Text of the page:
What was claimed
Australia is at risk of losing its sovereignty due to new pandemic prevention measures proposed by the World Health Organization, including changes to the international health regulations and a “pandemic treaty”.
False. The proposed measures, which are still in development, uphold member states’ sovereignty, according to early drafts.
By Eiddwen Jeffery
Anti-lockdown community group Reignite Democracy Australia (RDA) has started an online campaign calling for Australia to exit the World Health Organization (WHO) with false claims the agency could undermine Australia’s sovereignty.
On its campaign website launched in January, RDA claims Australia “is at risk of losing its sovereignty” due to proposed changes to the WHO’s international health regulations and a so-called “pandemic treaty”. The measures could override Australia “even if Australia votes against the proposals”, it claims.
In one image, posted to Instagram in February, the group claims: “The W.H.O wants to become a legislative authority instead of an advisory board which would give them extraordinary powers that are binding on all Australians.”
In another post, it asks Prime Minister Anthony Albanese and Opposition Leader Peter Dutton whether they support giving the WHO “powers over Aussies” and “the decision to vaccinate our kids”.
But the campaign website and social media posts misrepresent the proposed pandemic prevention measures and the power of the WHO.
In response to the COVID-19 pandemic, the WHA in 2021 agreed to undergo a global process to draft and negotiate an accord to strengthen responses to future virus outbreaks.
The process, which is still being developed, is known as the Pandemic Prevention, Preparedness and Response Accord. But the RDA refers to it as a “pandemic treaty”.
So far, only a "zero draft" of the accord has been released, outlining the basis for negotiating the international agreement between member states. It calls for the WHO to be recognised as the central coordination authority for future international health responses.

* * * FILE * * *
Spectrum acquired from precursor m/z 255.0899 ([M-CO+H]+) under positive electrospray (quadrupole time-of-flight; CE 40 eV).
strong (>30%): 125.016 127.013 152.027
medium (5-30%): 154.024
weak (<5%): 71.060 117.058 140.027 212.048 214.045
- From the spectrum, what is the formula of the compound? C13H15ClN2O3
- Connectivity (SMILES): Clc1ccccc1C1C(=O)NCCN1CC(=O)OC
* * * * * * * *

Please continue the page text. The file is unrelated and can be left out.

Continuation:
In tandem with the accord, last year the WHO announced a plan to update the international health regulations.
The regulations provide a legal framework of member states’ rights and obligations in handling public health events, including conditions for countries to maintain surveillance and reporting around public health events as well as ensure vaccines and other treatments are subject to WHO approval.
Both the pandemic accord and the proposed changes to international health regulations explicitly protect member states’ sovereignty.
The pandemic accord zero draft begins with a clause “reaffirming the principle of sovereignty of States Parties”.
The draft also says nations have “the sovereign right to determine and manage their approach to public health, notably pandemic prevention, preparedness, response and recovery of health systems, pursuant to their own policies and legislation, provided that activities within their jurisdiction or control do not cause damage to their peoples and other countries”.
The international health regulations, known as IHR 2005, include a similar clause. One of the regulations’ core principles states: “[Member] States have, in accordance with the Charter of the United Nations and the principles of international law, the sovereign right to legislate and to implement legislation in pursuance of their health policies.”
The proposed amendments do not challenge member states’ sovereignty.